The equivalent of a beachside BBQ in the east would be “dai pai dong”, where the mood is just as boisterous and elevated and the food just as succulent, juicy, and mouth watering.
In HK, eating foods from street vendors that serve up plates of local Chinese dishes to hungry customers that sit themselves at wooden tables and plastic stools set up a few feet from where the food is frying is a very typical and common food culture. These food stands, known to the locals as “dai pai dong” could be found anywhere that people gather and mingle. These open air outdoors food eats in HK are praised for their tasty and delicious dishes at great and affordable prices. Most important of all, the “wok hei” found in every dish is highly praised and expected from hungry eaters. Roughly translated, “wok hei” refers to the artistry of the chef at mastering and handling the giant wok, enabling him to bring out the freshness and aroma of the dishes being fried up. With a few beers to go along with the dishes, these outdoor “dai pai dong” could become very boisterous as people start talking louder and “letting loose”, embracing the environment and other people around them.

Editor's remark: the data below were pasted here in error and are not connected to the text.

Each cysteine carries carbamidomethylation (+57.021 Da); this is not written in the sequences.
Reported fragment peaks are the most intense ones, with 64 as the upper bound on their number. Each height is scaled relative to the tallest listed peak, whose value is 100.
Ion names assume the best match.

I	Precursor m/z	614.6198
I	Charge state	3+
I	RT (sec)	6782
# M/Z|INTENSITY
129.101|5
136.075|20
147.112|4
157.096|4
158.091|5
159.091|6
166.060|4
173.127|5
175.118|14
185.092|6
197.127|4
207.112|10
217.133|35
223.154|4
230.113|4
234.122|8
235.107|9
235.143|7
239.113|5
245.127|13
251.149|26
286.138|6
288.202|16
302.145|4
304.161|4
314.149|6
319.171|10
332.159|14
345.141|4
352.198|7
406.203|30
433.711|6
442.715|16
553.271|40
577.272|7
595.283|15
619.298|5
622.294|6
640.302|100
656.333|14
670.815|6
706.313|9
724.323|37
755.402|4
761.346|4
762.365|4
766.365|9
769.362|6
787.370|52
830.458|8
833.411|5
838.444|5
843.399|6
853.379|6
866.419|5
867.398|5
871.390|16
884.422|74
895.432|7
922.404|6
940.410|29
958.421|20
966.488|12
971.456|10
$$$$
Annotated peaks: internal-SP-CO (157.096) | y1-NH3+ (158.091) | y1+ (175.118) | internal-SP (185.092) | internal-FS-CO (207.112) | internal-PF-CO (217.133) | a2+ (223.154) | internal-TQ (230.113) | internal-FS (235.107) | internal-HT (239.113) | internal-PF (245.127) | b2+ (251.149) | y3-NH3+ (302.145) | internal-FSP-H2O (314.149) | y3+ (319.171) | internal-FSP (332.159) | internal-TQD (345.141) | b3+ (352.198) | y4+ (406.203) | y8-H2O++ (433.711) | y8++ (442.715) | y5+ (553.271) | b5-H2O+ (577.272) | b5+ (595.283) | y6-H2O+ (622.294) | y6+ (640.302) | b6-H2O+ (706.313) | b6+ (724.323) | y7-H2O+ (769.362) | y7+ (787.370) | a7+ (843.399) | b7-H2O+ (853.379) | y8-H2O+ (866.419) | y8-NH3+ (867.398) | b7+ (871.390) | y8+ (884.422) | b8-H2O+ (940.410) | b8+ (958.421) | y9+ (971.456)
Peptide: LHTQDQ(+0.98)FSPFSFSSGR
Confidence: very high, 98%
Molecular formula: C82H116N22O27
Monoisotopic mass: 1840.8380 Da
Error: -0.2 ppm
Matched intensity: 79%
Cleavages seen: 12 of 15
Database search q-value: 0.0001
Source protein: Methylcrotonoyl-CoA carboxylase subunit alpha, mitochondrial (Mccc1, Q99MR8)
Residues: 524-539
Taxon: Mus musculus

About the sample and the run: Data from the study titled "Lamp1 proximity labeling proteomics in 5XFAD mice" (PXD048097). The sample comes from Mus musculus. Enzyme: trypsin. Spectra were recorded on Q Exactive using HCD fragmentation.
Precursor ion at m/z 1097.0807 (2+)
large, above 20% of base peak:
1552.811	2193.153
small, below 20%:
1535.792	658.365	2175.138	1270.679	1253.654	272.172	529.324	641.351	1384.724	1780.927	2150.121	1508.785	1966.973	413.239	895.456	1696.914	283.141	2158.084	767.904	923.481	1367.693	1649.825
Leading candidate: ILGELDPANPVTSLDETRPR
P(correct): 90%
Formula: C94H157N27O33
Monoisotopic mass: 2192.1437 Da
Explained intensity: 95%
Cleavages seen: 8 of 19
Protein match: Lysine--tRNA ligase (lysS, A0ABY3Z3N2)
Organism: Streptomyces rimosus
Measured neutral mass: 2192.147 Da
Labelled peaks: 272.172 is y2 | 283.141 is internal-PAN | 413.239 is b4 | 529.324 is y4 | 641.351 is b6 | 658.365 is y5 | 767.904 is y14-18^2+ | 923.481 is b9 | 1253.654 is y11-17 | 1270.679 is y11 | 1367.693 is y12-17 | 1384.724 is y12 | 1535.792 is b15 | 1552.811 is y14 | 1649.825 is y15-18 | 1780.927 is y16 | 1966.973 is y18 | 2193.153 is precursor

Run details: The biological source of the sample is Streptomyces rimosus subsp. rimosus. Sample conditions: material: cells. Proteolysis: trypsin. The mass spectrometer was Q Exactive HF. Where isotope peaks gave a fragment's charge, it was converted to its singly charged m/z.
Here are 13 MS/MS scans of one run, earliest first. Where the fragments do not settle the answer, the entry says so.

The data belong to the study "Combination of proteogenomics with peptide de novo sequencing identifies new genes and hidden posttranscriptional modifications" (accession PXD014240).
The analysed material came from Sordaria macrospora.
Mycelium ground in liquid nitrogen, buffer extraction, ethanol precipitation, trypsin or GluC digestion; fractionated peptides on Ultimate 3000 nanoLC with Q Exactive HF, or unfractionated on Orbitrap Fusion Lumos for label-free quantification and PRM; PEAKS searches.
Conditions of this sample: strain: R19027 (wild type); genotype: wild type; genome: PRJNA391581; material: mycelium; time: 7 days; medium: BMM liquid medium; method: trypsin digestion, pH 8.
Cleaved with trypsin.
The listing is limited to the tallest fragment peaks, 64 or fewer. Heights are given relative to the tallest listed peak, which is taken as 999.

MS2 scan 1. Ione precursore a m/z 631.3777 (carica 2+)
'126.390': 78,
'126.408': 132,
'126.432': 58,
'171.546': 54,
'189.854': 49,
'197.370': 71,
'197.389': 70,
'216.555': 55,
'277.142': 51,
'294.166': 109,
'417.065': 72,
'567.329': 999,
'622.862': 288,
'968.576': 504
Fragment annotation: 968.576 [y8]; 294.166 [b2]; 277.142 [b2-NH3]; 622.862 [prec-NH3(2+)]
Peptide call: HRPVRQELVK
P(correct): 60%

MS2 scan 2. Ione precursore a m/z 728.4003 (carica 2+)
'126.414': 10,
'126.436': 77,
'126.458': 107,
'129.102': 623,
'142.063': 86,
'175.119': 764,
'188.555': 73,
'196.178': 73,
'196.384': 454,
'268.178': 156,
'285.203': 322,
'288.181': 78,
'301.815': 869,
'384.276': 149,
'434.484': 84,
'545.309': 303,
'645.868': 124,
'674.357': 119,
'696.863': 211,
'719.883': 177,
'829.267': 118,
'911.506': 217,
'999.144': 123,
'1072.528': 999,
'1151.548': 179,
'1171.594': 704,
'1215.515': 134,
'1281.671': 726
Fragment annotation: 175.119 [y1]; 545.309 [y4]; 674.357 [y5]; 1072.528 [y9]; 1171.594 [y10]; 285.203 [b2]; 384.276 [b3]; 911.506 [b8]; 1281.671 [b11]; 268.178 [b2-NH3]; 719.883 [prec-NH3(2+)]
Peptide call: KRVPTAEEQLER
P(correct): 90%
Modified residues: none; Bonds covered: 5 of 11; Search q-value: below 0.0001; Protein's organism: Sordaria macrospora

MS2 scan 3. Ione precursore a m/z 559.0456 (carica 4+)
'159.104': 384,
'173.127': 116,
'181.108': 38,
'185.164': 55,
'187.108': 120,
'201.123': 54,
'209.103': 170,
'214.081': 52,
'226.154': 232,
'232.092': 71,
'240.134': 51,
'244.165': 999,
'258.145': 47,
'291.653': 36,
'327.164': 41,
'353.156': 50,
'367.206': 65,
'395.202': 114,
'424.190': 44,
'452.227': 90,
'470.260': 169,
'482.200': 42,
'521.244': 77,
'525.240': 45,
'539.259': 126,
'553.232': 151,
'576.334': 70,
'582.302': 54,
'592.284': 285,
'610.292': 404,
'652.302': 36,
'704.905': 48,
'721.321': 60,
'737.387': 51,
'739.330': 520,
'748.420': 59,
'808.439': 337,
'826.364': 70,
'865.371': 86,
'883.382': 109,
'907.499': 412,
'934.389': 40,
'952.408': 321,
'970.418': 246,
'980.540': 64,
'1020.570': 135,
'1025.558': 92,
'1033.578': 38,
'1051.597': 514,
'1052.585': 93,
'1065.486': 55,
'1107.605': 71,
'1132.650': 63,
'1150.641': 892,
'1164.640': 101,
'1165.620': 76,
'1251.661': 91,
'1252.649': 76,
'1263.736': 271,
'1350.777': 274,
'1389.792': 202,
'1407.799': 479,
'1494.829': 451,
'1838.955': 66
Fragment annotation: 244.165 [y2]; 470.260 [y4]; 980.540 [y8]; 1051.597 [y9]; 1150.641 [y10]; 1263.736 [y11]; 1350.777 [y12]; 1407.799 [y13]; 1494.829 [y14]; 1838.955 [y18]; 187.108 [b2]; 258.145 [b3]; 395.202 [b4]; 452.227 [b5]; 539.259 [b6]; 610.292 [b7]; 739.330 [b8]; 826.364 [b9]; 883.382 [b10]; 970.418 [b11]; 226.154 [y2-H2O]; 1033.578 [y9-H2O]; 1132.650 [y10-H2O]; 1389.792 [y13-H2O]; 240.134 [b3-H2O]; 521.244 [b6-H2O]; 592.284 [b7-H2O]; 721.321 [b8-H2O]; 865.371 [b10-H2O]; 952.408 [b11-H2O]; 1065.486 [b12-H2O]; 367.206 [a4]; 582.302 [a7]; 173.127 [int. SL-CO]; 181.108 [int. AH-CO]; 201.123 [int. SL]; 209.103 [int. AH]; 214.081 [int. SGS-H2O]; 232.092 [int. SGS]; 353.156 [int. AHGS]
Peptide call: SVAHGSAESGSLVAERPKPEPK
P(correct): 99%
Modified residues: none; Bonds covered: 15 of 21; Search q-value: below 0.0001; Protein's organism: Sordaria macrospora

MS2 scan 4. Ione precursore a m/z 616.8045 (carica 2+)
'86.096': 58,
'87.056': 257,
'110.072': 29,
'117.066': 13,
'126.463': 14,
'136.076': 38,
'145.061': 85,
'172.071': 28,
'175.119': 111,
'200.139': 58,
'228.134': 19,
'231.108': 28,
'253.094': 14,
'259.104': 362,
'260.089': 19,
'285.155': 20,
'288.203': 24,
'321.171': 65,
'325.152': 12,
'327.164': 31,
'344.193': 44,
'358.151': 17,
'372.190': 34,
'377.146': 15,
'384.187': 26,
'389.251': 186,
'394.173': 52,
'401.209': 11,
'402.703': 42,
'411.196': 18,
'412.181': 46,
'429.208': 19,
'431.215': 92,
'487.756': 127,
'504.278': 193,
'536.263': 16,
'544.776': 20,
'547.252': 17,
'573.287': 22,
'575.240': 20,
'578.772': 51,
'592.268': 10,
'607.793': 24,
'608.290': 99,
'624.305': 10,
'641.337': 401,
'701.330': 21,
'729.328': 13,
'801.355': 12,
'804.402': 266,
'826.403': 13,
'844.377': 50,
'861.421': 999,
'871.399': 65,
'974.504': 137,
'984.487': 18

The more famous dai pai dongs could be found on Graham Street in Central, Temple street in Yau Mai Tei, or Jardine’s Bazzar in Causeway Bay. These dai pai dongs are usually surrounded by stalls and vendors hawking goods such as t-shirts, ladies accessories, street jewellery, etc. The “dai pai dong” street I was at is located in Yuen Long, a suburban part of Hong Kong, and where people congregate, there will be food stands. I was at a pedestrian street that is famous in Yung Long for its “dai pai dong” and skewer stands, and there was a shop that is famous for marinated goose, and it was delicious! I arrived just as evening sets in and restaurants are starting to open up tables and set up chairs while customers are slowly rolling in. It is easy to imagine the vibrancy of this street and its diners as dinnertime is about to approach